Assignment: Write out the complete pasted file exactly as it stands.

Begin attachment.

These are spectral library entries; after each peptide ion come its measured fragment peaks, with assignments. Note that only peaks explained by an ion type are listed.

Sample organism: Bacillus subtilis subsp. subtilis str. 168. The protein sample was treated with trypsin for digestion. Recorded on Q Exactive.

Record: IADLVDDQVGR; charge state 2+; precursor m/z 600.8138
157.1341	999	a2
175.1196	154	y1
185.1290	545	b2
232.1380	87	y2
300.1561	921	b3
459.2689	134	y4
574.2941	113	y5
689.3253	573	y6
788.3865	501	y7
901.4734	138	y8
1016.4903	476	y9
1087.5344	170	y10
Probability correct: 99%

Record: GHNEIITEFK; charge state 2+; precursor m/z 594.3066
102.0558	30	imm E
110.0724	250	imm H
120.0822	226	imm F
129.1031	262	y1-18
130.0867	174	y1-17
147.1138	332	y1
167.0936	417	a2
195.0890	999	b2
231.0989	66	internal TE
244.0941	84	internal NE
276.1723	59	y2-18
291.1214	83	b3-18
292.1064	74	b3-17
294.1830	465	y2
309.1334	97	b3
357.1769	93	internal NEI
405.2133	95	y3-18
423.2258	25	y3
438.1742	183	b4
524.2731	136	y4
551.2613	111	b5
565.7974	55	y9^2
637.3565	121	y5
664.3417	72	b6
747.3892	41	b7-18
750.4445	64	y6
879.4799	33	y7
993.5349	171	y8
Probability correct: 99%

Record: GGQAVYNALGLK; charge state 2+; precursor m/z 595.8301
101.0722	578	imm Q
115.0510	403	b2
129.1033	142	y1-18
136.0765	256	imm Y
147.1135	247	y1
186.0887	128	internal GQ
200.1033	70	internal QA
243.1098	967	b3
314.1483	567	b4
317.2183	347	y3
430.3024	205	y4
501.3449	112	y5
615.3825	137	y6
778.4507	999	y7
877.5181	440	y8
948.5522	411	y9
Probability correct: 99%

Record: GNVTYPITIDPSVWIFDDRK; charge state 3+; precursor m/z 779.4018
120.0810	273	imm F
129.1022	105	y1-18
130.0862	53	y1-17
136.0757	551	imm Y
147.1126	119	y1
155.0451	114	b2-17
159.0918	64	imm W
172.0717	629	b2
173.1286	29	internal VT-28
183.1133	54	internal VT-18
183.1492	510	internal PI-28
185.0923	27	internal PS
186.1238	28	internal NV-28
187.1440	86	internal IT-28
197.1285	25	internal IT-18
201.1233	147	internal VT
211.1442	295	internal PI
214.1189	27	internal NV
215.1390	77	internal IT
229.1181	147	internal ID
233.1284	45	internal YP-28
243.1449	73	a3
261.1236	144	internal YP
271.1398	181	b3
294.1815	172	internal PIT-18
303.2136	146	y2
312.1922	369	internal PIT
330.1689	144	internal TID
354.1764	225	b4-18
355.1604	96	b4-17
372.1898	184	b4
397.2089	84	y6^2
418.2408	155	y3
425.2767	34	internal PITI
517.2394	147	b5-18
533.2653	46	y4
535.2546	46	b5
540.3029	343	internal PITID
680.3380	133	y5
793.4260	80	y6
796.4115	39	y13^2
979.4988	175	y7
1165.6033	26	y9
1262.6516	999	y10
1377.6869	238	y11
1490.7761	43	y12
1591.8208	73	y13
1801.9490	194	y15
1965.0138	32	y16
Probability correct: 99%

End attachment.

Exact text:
These are spectral library entries; after each peptide ion come its measured fragment peaks, with assignments. Note that only peaks explained by an ion type are listed.

Sample organism: Bacillus subtilis subsp. subtilis str. 168. The protein sample was treated with trypsin for digestion. Recorded on Q Exactive.

Record: IADLVDDQVGR; charge state 2+; precursor m/z 600.8138
157.1341	999	a2
175.1196	154	y1
185.1290	545	b2
232.1380	87	y2
300.1561	921	b3
459.2689	134	y4
574.2941	113	y5
689.3253	573	y6
788.3865	501	y7
901.4734	138	y8
1016.4903	476	y9
1087.5344	170	y10
Probability correct: 99%

Record: GHNEIITEFK; charge state 2+; precursor m/z 594.3066
102.0558	30	imm E
110.0724	250	imm H
120.0822	226	imm F
129.1031	262	y1-18
130.0867	174	y1-17
147.1138	332	y1
167.0936	417	a2
195.0890	999	b2
231.0989	66	internal TE
244.0941	84	internal NE
276.1723	59	y2-18
291.1214	83	b3-18
292.1064	74	b3-17
294.1830	465	y2
309.1334	97	b3
357.1769	93	internal NEI
405.2133	95	y3-18
423.2258	25	y3
438.1742	183	b4
524.2731	136	y4
551.2613	111	b5
565.7974	55	y9^2
637.3565	121	y5
664.3417	72	b6
747.3892	41	b7-18
750.4445	64	y6
879.4799	33	y7
993.5349	171	y8
Probability correct: 99%

Record: GGQAVYNALGLK; charge state 2+; precursor m/z 595.8301
101.0722	578	imm Q
115.0510	403	b2
129.1033	142	y1-18
136.0765	256	imm Y
147.1135	247	y1
186.0887	128	internal GQ
200.1033	70	internal QA
243.1098	967	b3
314.1483	567	b4
317.2183	347	y3
430.3024	205	y4
501.3449	112	y5
615.3825	137	y6
778.4507	999	y7
877.5181	440	y8
948.5522	411	y9
Probability correct: 99%

Record: GNVTYPITIDPSVWIFDDRK; charge state 3+; precursor m/z 779.4018
120.0810	273	imm F
129.1022	105	y1-18
130.0862	53	y1-17
136.0757	551	imm Y
147.1126	119	y1
155.0451	114	b2-17
159.0918	64	imm W
172.0717	629	b2
173.1286	29	internal VT-28
183.1133	54	internal VT-18
183.1492	510	internal PI-28
185.0923	27	internal PS
186.1238	28	internal NV-28
187.1440	86	internal IT-28
197.1285	25	internal IT-18
201.1233	147	internal VT
211.1442	295	internal PI
214.1189	27	internal NV
215.1390	77	internal IT
229.1181	147	internal ID
233.1284	45	internal YP-28
243.1449	73	a3
261.1236	144	internal YP
271.1398	181	b3
294.1815	172	internal PIT-18
303.2136	146	y2
312.1922	369	internal PIT
330.1689	144	internal TID
354.1764	225	b4-18
355.1604	96	b4-17
372.1898	184	b4
397.2089	84	y6^2
418.2408	155	y3
425.2767	34	internal PITI
517.2394	147	b5-18
533.2653	46	y4
535.2546	46	b5
540.3029	343	internal PITID
680.3380	133	y5
793.4260	80	y6
796.4115	39	y13^2
979.4988	175	y7
1165.6033	26	y9
1262.6516	999	y10
1377.6869	238	y11
1490.7761	43	y12
1591.8208	73	y13
1801.9490	194	y15
1965.0138	32	y16
Probability correct: 99%